The mean duration of rSO2 monitoring was 81.1 h (range 18.7–186.7 h). Nine (90%) of the 10 recorded seizures yielded useable periictal rSO2 data from at least one sensor; six yielded useable periictal data from both sensors. There were no significant differences between the minimum periictal %rSO2 values recorded (p = 0.55) or the absolute change from minimum preictal %rSO2 to minimum ictal/postictal %rSO2 (p = 0.19) when comparing the two pads in these six seizures. Only 6 (60%) of 10 had useable periictal digital pulse oximetry data (see Fig. S1).
Cerebral oximetric changes during seizures
Of the nine seizures with useable cerebral oximetry data, 8 (88.9%) were characterized by minimum ictal %rSO2 values that were lower than the minimum preictal %rSO2 values. The one seizure not marked by a decrease in the minimum ictal %rSO2 value was characterized by a Sp02 desaturation <90%. Lower ictal minimum %rSO2 values persisted into the postictal period in 7 (77.8%) of 9 seizures (see Table 2). There was no significant difference between the minimum ictal and postictal %rSO2 values versus minimum preictal measurements in the three nongeneralized seizures. However, primary/secondarily GTCS were marked by significantly lower minimum ictal (54.2 ± 12.8% vs. 70.83 ± 8.3%, paired-sample t-test p = 0.003) and postictal %rSO2 values (50.8 ± 14.5% vs. 70.8 ± 8.3%, paired-sample t-test p = 0.004) versus minimum preictal measurements. All six GTCS were characterized by periictal rSO2 decreases of at least ≥10% compared to baseline, and two were characterized by decreases of ≥20%. The three seizures not marked by %rSO2 decreases of ≥10% were characterized by Sp02 desaturations <90%.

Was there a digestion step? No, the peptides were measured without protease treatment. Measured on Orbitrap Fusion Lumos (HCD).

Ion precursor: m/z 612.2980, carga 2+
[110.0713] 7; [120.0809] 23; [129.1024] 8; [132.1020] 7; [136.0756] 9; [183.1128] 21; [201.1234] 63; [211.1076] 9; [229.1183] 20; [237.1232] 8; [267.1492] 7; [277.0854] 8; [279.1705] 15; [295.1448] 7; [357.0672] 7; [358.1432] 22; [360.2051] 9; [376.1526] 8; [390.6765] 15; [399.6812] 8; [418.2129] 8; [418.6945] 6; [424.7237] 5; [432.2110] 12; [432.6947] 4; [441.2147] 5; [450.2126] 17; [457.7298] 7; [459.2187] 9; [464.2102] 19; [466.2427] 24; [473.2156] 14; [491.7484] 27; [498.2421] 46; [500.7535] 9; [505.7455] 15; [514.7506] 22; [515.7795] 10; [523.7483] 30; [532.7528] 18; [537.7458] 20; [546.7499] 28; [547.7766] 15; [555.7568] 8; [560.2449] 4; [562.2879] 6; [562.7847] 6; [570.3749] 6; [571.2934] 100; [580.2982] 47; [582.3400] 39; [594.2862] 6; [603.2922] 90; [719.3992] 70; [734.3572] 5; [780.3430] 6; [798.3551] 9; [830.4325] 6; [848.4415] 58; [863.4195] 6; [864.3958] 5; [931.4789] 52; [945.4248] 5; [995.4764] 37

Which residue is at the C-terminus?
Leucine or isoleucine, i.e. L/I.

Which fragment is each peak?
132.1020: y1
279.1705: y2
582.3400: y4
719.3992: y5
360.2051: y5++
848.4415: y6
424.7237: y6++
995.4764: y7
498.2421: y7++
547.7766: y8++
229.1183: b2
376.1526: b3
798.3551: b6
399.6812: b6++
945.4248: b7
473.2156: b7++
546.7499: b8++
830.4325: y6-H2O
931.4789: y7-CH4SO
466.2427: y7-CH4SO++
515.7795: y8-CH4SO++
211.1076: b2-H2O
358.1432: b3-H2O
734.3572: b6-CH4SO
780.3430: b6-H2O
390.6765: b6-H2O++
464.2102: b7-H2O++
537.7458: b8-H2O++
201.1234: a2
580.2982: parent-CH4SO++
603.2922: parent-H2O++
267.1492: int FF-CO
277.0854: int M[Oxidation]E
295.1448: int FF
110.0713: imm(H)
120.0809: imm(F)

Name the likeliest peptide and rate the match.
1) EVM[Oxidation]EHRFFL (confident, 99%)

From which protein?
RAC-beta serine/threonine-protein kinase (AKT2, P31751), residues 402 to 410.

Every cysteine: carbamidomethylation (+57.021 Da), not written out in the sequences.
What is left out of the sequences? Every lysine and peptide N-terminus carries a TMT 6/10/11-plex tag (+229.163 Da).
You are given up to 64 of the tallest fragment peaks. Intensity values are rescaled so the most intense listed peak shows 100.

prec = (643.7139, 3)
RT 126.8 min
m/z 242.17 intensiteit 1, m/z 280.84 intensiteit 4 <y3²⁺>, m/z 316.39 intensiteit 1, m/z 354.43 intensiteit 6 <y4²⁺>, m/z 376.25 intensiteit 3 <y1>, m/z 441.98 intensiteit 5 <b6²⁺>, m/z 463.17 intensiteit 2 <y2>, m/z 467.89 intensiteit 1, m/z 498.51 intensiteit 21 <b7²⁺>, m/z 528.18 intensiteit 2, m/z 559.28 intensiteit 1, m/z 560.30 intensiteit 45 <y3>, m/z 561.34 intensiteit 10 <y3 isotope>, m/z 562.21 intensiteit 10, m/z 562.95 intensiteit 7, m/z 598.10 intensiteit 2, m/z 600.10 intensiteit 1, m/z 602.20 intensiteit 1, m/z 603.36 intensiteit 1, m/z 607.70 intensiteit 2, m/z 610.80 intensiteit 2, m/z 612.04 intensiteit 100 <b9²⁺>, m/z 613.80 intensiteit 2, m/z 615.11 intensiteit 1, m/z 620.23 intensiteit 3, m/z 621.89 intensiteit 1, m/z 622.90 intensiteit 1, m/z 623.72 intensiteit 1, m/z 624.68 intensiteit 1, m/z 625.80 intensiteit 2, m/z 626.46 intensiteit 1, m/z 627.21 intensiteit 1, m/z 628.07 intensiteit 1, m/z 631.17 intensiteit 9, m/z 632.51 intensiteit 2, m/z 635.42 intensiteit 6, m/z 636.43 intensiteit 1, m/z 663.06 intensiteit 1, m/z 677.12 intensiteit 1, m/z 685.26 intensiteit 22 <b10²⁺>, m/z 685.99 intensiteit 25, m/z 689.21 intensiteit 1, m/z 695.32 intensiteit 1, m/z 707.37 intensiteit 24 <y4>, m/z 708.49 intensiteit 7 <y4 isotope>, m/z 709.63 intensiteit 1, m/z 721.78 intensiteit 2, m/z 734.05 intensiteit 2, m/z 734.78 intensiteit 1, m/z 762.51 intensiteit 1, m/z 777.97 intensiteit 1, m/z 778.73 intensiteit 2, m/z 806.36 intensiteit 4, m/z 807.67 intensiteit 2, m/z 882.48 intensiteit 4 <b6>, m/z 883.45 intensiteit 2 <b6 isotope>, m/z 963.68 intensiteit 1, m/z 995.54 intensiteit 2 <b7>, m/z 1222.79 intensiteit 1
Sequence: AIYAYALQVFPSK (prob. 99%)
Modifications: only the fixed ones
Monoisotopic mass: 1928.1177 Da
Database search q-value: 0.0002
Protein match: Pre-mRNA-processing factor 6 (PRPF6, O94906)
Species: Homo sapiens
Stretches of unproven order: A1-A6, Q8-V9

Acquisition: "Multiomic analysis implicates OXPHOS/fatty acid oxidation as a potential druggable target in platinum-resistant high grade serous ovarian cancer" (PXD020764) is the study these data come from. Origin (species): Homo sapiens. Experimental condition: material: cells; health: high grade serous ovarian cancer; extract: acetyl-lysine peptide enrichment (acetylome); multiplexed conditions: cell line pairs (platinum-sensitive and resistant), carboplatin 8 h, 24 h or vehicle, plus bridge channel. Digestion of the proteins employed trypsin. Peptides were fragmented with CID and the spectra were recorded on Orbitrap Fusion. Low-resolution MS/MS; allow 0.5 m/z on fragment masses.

Table 2. Cerebral oximeter (rSO2) and digital pulse oximetry measurements
Cerebral oximetric changes and SUDEP risk
The mean SUDEP-7 Inventory score for all six patients was 5.2 ± 1.9 (range 4–9). There was a trend for higher SUDEP-7 Inventory scores in patients with at least one recorded seizure with %rSO2 decreases of ≥20% (7 ± 2.8 vs. 4.3 ± 0.5, Mann-Whitney U test p = 0.08). No statistical difference in SUDEP 7 scores were found in association with the presence of at least one seizure characterized by postictal generalized EEG suppression (5.5 ± 2.4 vs. 4.5 ± 0.7, Mann-Whitney U test p = 0.8) or periictal digital pulse oximetry desaturation of <90% (5.7 ± 2.9 vs. 4.5 ± 0.7, Mann-Whitney U test p = 1).
Our results demonstrate that noninvasive cerebral tissue oximetry is feasible in patients undergoing prolonged video-EEG monitoring. Cerebral oximetry was well tolerated, with a mean monitoring duration of >3 days. Cerebral oximetry also provided more consistently useable data than digital pulse oximetry, which is currently the standard for detecting hypoxemia in EMUs. This was despite the occurrence of generalized tonic–clonic convulsive movements, which often rendered our digital pulse oximetry readings unreliable. The occurrence of Sp02 desaturations during three seizures that were not marked by %rSO2 decreases of ≥10% was unexpected. However, it may be explained by the different normative values for cerebral and digital pulse oximetry. Unlike digital pulse oximetry, where values ≥90% are considered normal, the mean %rSO2 value in normal subjects on room air is 76.6 ± 4.9% (MacLeod, 2012). Therefore, we may have underestimated significant rSO2 changes when we chose the ≥10% cutoff. In addition, it is possible the Sp02 desaturations recorded during those three seizures were secondary to phenomenon (e.g., peripheral vasoconstriction) that was not occurring in the central nervous system (CNS). In such a circumstance, cerebral oximetry would yield more reliable results regarding cerebral hypoxemia.